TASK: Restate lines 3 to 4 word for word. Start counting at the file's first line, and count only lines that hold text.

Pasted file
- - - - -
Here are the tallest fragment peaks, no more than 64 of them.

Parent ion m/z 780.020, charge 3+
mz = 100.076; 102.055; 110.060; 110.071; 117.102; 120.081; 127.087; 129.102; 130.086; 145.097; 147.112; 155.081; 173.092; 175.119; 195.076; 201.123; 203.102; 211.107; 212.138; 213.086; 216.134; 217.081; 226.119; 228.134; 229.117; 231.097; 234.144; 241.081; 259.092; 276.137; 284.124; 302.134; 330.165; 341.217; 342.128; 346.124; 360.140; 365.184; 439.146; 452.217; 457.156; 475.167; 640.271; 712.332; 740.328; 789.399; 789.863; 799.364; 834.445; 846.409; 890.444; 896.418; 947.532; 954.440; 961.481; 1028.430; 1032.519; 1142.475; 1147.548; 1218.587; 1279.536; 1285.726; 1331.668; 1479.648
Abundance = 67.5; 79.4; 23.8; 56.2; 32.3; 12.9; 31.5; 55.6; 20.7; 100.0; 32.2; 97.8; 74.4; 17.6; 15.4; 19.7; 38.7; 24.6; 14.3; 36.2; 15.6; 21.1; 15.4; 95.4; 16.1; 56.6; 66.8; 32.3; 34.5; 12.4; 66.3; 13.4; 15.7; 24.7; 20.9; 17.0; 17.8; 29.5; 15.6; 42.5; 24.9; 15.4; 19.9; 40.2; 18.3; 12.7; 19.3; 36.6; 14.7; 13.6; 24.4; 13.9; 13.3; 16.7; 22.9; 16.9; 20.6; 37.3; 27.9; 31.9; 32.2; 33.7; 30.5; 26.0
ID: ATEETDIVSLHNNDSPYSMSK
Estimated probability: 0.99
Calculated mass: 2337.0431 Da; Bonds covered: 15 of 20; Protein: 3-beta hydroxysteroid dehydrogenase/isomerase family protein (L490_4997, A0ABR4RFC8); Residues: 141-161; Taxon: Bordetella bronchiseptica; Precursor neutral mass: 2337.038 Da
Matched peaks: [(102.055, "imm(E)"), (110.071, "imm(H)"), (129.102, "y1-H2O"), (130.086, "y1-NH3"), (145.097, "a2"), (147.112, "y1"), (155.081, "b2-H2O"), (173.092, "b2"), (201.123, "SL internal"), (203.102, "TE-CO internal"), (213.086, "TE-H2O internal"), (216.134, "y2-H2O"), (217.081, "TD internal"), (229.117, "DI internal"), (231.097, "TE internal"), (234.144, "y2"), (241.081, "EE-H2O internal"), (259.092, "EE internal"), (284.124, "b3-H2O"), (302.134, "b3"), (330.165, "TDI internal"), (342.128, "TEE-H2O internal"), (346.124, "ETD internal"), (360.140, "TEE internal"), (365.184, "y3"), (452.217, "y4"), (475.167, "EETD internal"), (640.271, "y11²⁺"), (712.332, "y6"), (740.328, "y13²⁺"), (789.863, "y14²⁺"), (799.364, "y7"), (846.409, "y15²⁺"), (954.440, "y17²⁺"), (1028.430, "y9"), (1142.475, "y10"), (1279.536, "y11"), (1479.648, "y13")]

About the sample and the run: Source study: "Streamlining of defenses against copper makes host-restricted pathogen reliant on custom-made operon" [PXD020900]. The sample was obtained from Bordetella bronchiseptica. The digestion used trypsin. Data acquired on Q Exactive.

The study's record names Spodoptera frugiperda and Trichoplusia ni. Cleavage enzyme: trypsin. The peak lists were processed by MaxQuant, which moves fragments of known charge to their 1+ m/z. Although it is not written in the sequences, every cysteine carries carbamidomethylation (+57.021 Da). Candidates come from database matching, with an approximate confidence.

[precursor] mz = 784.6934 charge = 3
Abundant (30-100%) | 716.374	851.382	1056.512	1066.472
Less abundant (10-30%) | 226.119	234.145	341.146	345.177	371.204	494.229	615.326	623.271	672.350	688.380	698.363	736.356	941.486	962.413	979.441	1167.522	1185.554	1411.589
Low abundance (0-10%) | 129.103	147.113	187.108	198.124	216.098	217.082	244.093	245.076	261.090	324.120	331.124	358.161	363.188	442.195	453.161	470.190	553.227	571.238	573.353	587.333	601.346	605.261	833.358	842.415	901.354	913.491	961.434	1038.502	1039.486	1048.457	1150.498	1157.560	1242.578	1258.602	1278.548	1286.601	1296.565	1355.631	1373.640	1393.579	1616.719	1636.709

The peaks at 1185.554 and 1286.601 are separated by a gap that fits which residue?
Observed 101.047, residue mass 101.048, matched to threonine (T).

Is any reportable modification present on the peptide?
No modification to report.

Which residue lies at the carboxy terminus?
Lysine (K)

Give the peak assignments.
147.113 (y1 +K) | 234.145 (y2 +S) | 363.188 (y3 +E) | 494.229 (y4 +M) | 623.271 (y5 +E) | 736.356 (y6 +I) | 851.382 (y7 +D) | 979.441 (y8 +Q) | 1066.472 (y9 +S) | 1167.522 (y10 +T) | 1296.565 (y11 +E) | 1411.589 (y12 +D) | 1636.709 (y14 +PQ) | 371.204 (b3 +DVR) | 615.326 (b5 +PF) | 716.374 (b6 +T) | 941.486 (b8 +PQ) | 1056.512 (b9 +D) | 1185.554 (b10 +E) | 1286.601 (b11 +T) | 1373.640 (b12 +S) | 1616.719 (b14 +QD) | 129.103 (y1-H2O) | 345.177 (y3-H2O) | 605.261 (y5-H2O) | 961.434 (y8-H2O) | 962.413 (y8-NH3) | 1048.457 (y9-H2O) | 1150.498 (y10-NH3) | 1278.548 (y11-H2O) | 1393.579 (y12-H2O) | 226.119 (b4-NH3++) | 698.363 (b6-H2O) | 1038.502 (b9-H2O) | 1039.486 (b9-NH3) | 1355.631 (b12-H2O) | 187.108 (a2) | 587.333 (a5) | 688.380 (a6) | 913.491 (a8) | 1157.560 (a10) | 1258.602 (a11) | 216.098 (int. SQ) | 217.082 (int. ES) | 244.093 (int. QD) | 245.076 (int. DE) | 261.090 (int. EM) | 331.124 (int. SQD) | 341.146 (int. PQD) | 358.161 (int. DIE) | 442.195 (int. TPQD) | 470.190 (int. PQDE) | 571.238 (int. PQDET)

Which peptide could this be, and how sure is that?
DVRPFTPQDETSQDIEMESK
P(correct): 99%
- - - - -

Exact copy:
mz = 100.076; 102.055; 110.060; 110.071; 117.102; 120.081; 127.087; 129.102; 130.086; 145.097; 147.112; 155.081; 173.092; 175.119; 195.076; 201.123; 203.102; 211.107; 212.138; 213.086; 216.134; 217.081; 226.119; 228.134; 229.117; 231.097; 234.144; 241.081; 259.092; 276.137; 284.124; 302.134; 330.165; 341.217; 342.128; 346.124; 360.140; 365.184; 439.146; 452.217; 457.156; 475.167; 640.271; 712.332; 740.328; 789.399; 789.863; 799.364; 834.445; 846.409; 890.444; 896.418; 947.532; 954.440; 961.481; 1028.430; 1032.519; 1142.475; 1147.548; 1218.587; 1279.536; 1285.726; 1331.668; 1479.648
Abundance = 67.5; 79.4; 23.8; 56.2; 32.3; 12.9; 31.5; 55.6; 20.7; 100.0; 32.2; 97.8; 74.4; 17.6; 15.4; 19.7; 38.7; 24.6; 14.3; 36.2; 15.6; 21.1; 15.4; 95.4; 16.1; 56.6; 66.8; 32.3; 34.5; 12.4; 66.3; 13.4; 15.7; 24.7; 20.9; 17.0; 17.8; 29.5; 15.6; 42.5; 24.9; 15.4; 19.9; 40.2; 18.3; 12.7; 19.3; 36.6; 14.7; 13.6; 24.4; 13.9; 13.3; 16.7; 22.9; 16.9; 20.6; 37.3; 27.9; 31.9; 32.2; 33.7; 30.5; 26.0